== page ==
- FluMist, the nasal spray flu vaccine, will return next year
- although we don’t know exactly how well the flu vaccine will work this year, we know that it is working better than expected, especially in younger children, and it is good news that “The majority of the influenza viruses collected from the United States during October 1, 2017 through April 7, 2018 were characterized antigenically and genetically as being similar to the cell-grown reference viruses representing the 2017–18 Northern Hemisphere influenza vaccine viruses.”
- ILI has dropped to 2.1% this week! That’s below the national baseline of 2.2% for the first time since late November.
- the rates reported this season are higher than the end-of-season hospitalization rates for all ages (cumulative) and all age-group specific rates for the 2014-2015 flu season; a high severity, H3N2-predominant season.
- there have already been 151 pediatric flu deaths this year, including 9 new pediatric deaths that were reported this past week, and like in other recent years, most pediatric flu deaths are in kids who are unvaccinated
Have you and your family gotten been vaccinated and protected against the flu yet?
“CDC recommends that everyone 6 months and older get an injectable flu vaccine as soon as possible.”
CDC Influenza Situation Update
If not, this still a great time to get a flu vaccine.
Flu season isn’t over and like in many other flu seasons, we will likely continue to see a rise in influenza B viruses until this year’s season does finally end later this spring.
And remember that while this is certainly a bad flu season, it is still comparable to other recent H3N2 seasons, especially the 2012-13 and 2014-15 seasons.
Most importantly, this year’s season has peaked…
Recent Flu Seasons
Are H3N2 predominant flu seasons really worse than others?
- 2003-04 flu season – 152 pediatric flu deaths (H3N2-predominant)
- 2004-05 flu season – 47 pediatric flu deaths
- 2005-06 flu season – 46 pediatric flu deaths
- 2006-07 flu season – 77 pediatric flu deaths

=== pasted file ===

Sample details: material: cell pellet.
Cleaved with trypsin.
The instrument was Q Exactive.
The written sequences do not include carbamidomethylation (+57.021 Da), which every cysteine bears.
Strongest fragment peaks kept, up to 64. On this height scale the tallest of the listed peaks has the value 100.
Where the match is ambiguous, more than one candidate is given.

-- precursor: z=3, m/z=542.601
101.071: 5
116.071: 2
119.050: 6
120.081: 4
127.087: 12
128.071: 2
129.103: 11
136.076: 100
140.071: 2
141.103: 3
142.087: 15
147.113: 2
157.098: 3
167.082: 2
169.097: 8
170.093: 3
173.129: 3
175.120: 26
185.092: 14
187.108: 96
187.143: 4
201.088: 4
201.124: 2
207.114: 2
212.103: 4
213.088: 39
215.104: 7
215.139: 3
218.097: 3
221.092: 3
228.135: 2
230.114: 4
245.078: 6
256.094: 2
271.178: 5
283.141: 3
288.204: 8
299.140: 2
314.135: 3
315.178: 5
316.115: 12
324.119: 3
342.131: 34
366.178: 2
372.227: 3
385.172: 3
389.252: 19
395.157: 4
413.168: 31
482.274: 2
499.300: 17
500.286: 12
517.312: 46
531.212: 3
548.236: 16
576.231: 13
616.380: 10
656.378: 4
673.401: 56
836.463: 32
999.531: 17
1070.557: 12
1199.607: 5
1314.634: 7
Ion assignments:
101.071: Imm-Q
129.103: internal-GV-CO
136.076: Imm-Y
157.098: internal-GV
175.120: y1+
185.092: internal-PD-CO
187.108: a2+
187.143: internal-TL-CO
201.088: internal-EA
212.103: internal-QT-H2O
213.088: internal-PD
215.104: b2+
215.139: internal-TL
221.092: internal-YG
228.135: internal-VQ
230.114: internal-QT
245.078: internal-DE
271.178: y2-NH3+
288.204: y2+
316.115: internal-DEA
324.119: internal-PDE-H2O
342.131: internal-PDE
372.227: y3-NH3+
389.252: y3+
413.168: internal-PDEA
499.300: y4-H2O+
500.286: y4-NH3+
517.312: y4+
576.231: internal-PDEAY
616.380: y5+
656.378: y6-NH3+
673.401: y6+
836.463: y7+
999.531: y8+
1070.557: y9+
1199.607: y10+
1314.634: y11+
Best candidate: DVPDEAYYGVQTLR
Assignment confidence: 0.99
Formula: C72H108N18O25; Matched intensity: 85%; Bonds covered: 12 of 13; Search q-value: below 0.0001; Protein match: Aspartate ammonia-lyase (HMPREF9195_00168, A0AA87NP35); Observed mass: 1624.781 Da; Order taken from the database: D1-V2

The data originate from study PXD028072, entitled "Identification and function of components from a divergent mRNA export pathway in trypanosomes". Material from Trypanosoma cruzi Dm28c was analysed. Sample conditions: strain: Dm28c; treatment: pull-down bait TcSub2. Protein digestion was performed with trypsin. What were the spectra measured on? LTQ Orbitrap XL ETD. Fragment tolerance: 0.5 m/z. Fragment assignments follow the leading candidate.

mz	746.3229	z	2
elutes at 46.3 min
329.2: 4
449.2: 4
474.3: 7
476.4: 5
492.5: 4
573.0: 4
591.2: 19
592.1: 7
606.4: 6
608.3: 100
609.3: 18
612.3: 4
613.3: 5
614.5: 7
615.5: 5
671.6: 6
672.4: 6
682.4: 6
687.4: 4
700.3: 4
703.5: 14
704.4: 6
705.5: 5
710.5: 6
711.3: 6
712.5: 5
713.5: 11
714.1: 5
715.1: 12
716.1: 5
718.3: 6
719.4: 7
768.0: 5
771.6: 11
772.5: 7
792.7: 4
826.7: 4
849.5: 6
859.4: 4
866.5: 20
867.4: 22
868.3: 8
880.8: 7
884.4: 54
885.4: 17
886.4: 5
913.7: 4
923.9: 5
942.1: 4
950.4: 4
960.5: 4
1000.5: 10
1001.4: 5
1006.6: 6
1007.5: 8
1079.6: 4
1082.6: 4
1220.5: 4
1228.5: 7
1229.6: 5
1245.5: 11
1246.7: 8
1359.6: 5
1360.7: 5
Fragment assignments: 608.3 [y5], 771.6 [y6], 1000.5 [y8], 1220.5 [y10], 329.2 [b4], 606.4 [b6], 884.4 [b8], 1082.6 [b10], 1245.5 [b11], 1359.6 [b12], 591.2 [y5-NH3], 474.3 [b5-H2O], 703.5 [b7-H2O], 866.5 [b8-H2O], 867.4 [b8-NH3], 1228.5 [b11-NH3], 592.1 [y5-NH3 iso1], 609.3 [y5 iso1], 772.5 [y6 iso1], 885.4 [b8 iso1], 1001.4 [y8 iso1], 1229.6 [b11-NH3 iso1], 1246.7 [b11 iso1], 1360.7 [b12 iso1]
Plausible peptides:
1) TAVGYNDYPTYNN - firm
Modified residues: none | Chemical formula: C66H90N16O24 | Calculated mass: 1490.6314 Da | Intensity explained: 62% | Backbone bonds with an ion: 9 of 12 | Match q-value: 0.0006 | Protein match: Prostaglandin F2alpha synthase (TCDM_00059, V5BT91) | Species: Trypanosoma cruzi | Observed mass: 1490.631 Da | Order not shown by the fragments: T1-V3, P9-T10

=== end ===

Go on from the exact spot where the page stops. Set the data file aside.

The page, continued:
- 2007-08 flu season – 88 pediatric flu deaths (H3N2-predominant)
- 2008-09 flu season – 137 pediatric flu deaths
- 2009-10 flu season – 289 pediatric flu deaths (swine flu pandemic)
- 2010-11 flu season – 123 pediatric flu deaths
- 2011-12 flu season – 37 pediatric flu deaths
- 2012-13 flu season – 171 pediatric flu deaths (H3N2-predominant)
- 2013-14 flu season – 111 pediatric flu deaths
- 2014-15 flu season – 148 pediatric flu deaths (H3N2-predominant)
- 2015-16 flu season – 93 pediatric flu deaths
- 2016-17 flu season – 110 pediatric flu deaths (H3N2-predominant)
In addition to high levels of pediatric flu deaths, the CDC reports that the four flu seasons that were H3N2-predominant in recent years were “the four seasons with the highest flu-associated mortality levels in the past decade.”
For More Information on the 2017-18 Flu Season
- CDC – Frequently Asked Flu Questions 2017-2018 Influenza Season
- CDC – Weekly U.S. Influenza Surveillance Report
- CDC – Situation Update: Summary of Weekly FluView Report
- CDC – Update: Influenza Activity — United States, October 2, 2016–February 4, 2017
- CDC – Interim Estimates of 2016–17 Seasonal Influenza Vaccine Effectiveness — United States, February 2017
- CDC – Past Weekly Surveillance Reports (1999-2016)
- CDC – Frequently Asked Flu Questions 2016-2017 Influenza Season
- Flu Near You
- WHO – Global Influenza Surveillance and Response System
- Flu News Europe
- FluWatch Canada
- UK Weekly national flu reports
- WHO – Recommended composition of influenza virus vaccines for use in the 2017-2018 northern hemisphere influenza season
Updated April 15, 2018